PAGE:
China aims at home-driven growth
Beijing, March 5, 2010
China will seek to heal social rifts and spur home-driven growth with more public welfare and rural spending even as the government tightens its belt after a burst of feverish spending, Premier Wen Jiabao said on Friday.
Wen told the country's parliament that China's economy faced a clouded international outlook in 2010 and would stick to a steady policy course this year, shifting tack if needed to counter the lingering impact of the global credit crunch.
China would maintain an appropriately easy monetary stance and an active fiscal policy, he added, showing no sign of a break from current settings. Wen also signalled continued caution towards the yuan, reiterating standard language that Beijing would seek to keep the currency basically steady at a reasonable and balanced level.
To the dismay of Washington and Brussels, China has frozen the yuan's exchange rate at around 6.83 per dollar since mid-2008 to preserve the international competitiveness of its exporters.
In his annual 'State of the Union'-style report to the National People's Congress, Wen unveiled increases in spending for China's poorer citizens and 700-million strong farming population that outstripped the planned rise in military outlays.
China wants to slow spending and bank lending after pumping out cash to counter the global downturn, but Wen said improvements in social welfare, healthcare and rural services were needed to secure the nation's economic health and the ruling Communist Party's hold over an increasingly fractured society.
'We can ensure that there is sustained impetus for economic development, a solid foundation for social progress, and lasting stability for the country only by working hard to ensure and improve people's well-being,' Wen told the nearly 3,000 delegates of the Communist Party-controlled legislature.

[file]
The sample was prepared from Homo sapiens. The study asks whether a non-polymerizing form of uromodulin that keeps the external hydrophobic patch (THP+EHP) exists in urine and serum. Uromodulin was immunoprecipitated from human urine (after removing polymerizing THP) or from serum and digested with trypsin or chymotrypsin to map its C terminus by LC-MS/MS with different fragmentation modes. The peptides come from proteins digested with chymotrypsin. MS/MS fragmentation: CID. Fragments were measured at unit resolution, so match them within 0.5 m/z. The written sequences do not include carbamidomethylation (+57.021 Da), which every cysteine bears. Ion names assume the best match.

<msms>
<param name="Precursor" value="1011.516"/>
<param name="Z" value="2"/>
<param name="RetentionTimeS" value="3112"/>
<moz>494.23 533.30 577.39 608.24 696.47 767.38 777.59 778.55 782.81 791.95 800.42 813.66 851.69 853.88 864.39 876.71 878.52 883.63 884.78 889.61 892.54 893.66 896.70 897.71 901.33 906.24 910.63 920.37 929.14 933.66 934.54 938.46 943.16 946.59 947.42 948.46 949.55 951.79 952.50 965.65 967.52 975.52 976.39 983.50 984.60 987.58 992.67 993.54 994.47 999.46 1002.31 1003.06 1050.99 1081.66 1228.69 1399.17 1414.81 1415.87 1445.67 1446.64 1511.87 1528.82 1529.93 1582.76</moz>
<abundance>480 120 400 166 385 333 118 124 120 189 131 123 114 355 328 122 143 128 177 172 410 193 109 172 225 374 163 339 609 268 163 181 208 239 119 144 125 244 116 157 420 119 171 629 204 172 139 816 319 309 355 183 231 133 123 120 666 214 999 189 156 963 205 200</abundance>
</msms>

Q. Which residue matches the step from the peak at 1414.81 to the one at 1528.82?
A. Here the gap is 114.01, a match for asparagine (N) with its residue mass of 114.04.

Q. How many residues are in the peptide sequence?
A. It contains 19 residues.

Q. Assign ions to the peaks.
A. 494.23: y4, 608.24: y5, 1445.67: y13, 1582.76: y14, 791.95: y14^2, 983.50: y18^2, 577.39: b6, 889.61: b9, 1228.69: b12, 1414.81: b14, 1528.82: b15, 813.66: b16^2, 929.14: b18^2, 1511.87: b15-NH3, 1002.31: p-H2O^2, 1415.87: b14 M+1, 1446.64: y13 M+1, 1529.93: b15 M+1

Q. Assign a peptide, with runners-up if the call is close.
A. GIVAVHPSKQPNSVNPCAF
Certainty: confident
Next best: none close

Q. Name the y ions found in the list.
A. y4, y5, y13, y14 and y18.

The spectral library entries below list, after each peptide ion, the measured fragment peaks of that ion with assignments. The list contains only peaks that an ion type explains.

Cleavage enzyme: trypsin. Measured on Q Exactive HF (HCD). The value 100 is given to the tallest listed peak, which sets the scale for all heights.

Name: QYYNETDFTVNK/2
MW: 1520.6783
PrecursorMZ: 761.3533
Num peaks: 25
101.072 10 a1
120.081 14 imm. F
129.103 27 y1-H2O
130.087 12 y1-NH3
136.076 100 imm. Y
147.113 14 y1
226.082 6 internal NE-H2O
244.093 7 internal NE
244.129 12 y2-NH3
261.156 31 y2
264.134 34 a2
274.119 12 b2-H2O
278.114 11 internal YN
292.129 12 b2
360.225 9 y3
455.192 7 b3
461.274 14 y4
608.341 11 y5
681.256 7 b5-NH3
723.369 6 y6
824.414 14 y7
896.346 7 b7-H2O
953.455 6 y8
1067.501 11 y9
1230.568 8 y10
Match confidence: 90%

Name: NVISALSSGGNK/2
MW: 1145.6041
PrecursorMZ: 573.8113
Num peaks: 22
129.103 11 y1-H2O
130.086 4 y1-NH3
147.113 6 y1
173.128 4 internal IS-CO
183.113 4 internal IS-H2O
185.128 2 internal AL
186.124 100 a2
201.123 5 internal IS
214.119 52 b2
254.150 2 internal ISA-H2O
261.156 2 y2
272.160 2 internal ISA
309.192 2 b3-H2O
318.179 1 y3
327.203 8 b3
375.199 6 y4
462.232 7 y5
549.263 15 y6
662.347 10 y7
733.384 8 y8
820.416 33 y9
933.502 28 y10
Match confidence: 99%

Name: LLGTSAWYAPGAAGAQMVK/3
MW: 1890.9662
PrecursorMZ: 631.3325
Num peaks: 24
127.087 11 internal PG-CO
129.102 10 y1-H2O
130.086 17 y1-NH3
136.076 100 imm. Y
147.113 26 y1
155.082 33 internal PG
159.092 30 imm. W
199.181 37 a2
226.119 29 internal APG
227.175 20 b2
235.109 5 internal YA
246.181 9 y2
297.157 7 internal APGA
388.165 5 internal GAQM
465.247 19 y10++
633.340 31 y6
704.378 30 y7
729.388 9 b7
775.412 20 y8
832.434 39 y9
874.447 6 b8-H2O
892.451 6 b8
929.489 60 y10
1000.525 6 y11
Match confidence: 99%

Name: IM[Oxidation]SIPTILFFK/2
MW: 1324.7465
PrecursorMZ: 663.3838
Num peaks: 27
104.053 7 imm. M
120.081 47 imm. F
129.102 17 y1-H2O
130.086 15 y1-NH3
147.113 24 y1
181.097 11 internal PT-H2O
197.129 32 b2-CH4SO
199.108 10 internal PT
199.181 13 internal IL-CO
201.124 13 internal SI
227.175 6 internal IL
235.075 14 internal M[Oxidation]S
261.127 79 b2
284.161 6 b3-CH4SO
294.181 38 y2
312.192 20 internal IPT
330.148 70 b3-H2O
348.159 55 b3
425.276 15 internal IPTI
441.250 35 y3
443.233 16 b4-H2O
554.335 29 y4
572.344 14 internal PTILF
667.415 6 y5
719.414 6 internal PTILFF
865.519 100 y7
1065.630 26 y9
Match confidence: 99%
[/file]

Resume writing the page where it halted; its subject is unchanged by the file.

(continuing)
China escaped the worst of the global slump by ramping up credit, slashing interest rates and launching a 4 trillion yuan ($585 billion) infrastructure programme in late 2008.
The economy grew 8.7 percent last year as a result, by far the fastest pace of any major country, but Wen played down the achievement.
More domestically-driven growth, fuelled by consumers more confident about their health, incomes and welfare protection, was needed to keep the world's third-biggest economy growing at a solid pace, he said.
'We must not interpret the economic turnaround as a fundamental improvement in the economic situation,' Wen said in the cavernous Great Hall of the People.
'There are insufficient internal drivers of economic growth,' he added, reading aloud the 36-page report in a practiced, steady voice, occasionally pausing for effect and applause.
Wen said China was targeting 8 percent growth in gross domestic product -- the goal it traditionally sets every year -- and an inflation rate of about 3 percent.
Wen announced increases of 8.8 percent on social spending and 12.8 percent on rural outlays -- more than the rise of 7.5 percent in the military budget -- to narrow the yawning wealth gap that economists blame for dampening domestic consumption.
China's parliament is a party-run spectacle that affirms policy, rather than making or challenging it. But the gathering offers an opportunity for the party leadership to sell their policies, which face growing doubts from wealthier taxpayers and from local officials who see little wrong with the country's traditional recipe of industrial growth.
'We will continue to give preference to agriculture, farmers and rural areas, and to improving people's well-being and developing social programmes,' said Wen, whose second and final five-year term running the Chinese government ends in 2013.
Still, the projected growth in welfare and agriculture spending is much slower than in 2009 when the financial crisis was raging. Reflecting the conservatism of China's financial planners, the budget deficit will again be kept below 3 percent of national income, Wen said. -Reuters